“Since being diagnosed with Parkinson’s, my world has expanded”


Author: Roisin McCormackPublished: 31 October 2018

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In the eleventh in our series profiling the bloggers supporting the World Parkinson Congress 2019, we talk to Japanese blogger Tamami Nose. She discusses the importance of speaking openly about the condition, fitting blogging in between hula lessons ­– and how Parkinson’s has expanded her world

Can you describe yourself in one sentence?

Since being diagnosed with Parkinson’s, my world has expanded and I believe I have a stronger spirit – although I am still very shy!

Do you have a particular audience in mind when you’re writing about the WPC2019?

I started writing for both English and Japanese audiences who had never been to Kyoto, Japan, but I found writing in two languages quite difficult. For that reason, I now write solely for Japanese readers who need information.

Is there an aspect of Parkinson’s that you’re most passionate about?

I want people with Parkinson’s to continue having a reason to live, to have an objective in life – and to have a strong spirit.

Which of your posts has attracted the most interest from your readers?

A seminar called ‘Work with Parkinson’s’ was really well received.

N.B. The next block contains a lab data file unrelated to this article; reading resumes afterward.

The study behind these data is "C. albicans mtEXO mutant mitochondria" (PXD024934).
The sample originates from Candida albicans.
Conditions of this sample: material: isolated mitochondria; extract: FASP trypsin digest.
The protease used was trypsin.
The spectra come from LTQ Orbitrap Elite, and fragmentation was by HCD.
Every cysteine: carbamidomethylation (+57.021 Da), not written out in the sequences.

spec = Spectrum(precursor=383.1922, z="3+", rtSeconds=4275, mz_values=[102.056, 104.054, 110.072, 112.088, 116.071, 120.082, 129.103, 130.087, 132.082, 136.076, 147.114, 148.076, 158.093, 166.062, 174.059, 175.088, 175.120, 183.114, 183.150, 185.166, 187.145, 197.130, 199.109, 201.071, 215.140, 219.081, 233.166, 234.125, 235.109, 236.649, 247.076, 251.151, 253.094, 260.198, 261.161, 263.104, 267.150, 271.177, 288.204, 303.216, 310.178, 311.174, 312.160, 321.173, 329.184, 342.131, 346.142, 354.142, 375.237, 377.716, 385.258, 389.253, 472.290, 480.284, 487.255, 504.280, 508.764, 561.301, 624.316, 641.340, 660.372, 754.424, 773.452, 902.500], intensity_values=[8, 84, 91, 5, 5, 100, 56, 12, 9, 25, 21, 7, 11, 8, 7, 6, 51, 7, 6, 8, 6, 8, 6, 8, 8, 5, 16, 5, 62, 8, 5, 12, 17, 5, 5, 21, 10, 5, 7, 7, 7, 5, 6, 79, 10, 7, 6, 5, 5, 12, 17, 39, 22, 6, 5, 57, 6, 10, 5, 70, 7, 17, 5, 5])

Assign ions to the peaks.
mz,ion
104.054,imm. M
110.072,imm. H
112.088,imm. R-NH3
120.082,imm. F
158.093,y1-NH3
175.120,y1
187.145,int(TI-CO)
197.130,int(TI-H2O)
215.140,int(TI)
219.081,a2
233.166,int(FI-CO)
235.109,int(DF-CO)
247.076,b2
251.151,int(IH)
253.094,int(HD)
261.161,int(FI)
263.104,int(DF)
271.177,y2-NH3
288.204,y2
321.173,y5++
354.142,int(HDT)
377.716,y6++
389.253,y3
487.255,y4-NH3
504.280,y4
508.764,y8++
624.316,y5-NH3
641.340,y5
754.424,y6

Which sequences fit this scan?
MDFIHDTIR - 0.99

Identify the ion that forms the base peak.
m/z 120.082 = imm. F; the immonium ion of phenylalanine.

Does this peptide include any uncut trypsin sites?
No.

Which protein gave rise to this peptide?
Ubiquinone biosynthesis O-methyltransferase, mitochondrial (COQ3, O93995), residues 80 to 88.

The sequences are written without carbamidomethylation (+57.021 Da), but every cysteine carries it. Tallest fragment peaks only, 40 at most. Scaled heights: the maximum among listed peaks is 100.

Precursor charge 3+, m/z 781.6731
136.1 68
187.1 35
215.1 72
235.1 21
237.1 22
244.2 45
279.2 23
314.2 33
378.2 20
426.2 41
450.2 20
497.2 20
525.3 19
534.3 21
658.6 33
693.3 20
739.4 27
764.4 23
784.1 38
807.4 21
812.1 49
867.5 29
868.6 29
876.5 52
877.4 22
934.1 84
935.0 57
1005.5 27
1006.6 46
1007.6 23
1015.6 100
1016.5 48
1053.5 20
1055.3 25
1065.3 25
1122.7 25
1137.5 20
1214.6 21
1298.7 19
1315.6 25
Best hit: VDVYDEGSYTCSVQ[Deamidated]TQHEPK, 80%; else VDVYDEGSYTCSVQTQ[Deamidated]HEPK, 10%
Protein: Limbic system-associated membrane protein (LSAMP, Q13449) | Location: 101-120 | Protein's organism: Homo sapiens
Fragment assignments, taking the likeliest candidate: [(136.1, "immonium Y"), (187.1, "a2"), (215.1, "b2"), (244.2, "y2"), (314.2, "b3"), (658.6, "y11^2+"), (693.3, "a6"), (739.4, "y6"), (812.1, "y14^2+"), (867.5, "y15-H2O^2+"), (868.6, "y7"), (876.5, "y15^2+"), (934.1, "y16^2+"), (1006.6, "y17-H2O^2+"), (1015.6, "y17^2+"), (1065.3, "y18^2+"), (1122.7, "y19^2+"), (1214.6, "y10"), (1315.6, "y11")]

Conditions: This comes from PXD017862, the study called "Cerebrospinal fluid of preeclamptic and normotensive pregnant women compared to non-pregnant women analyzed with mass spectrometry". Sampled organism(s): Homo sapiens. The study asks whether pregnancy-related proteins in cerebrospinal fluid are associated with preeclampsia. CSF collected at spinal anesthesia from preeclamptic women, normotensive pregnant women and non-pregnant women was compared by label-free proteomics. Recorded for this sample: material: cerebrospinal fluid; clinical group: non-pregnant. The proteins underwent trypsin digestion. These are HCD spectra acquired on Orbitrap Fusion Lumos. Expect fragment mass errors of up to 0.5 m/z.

Talk us through your routine: when do you find time to blog?

I get up around 5:30 JST, usually before my alarm goes off as I have trouble sleeping. I take a bath, which helps relieve the numbness in my arms and then leave for work around 7:30 JST.

My real battle starts on the train, on my way into the office. By the time I get home at 8:00 JST, I’m a little too tired to do anything – so I’ll just dive into bed.

On the weekends I go to hula (Hawaiian dance) lessons. I also visit various small Parkinson’s organisations where I meet others and hold seminars.

Having such a busy schedule means I often struggle to find time to blog ­– but I know I’m making excuses!

What physical challenges do you face when writing?

I often find it hard to type on the keyboard or use a mouse without shaking or feeling numb.

When writing on my smartphone, I use a touch pen and put a ring holder on the back to prevent me from dropping it. I also use predictive text to help me cover the words I want.

What do you hope people will take away from reading your blog?

I hope Japanese people with Parkinson’s see that they are able to attend the WPC2019, even if they don’t speak English very well.

It’s also important for people to see it’s OK to speak in public about Parkinson’s.

How did you get involved with the World Parkinson Congress?

One of my best friends, Toshiko, recommended I attend the third WPC event, as she had been before and really enjoyed it. I jumped at the chance to meet people with Parkinson’s from all over the world.

Can you share any memorable moments from the last one you attended?

One of my favourite moments from the last congress was becoming best friends with a lady from Iowa, US. We’ve kept in close contact since and she has continued to encourage and support me.

What are you most looking forward to at WPC2019?

I can’t wait to catch up with so many friendly faces. I enjoyed WPC2013, and then WPC2016 was even better ­­– so I expect WPC2019 will be a wonderful event.

Read more:

“Life can still be fun if you have Parkinson’s”

“I hope people take away hope and a smile from my blog”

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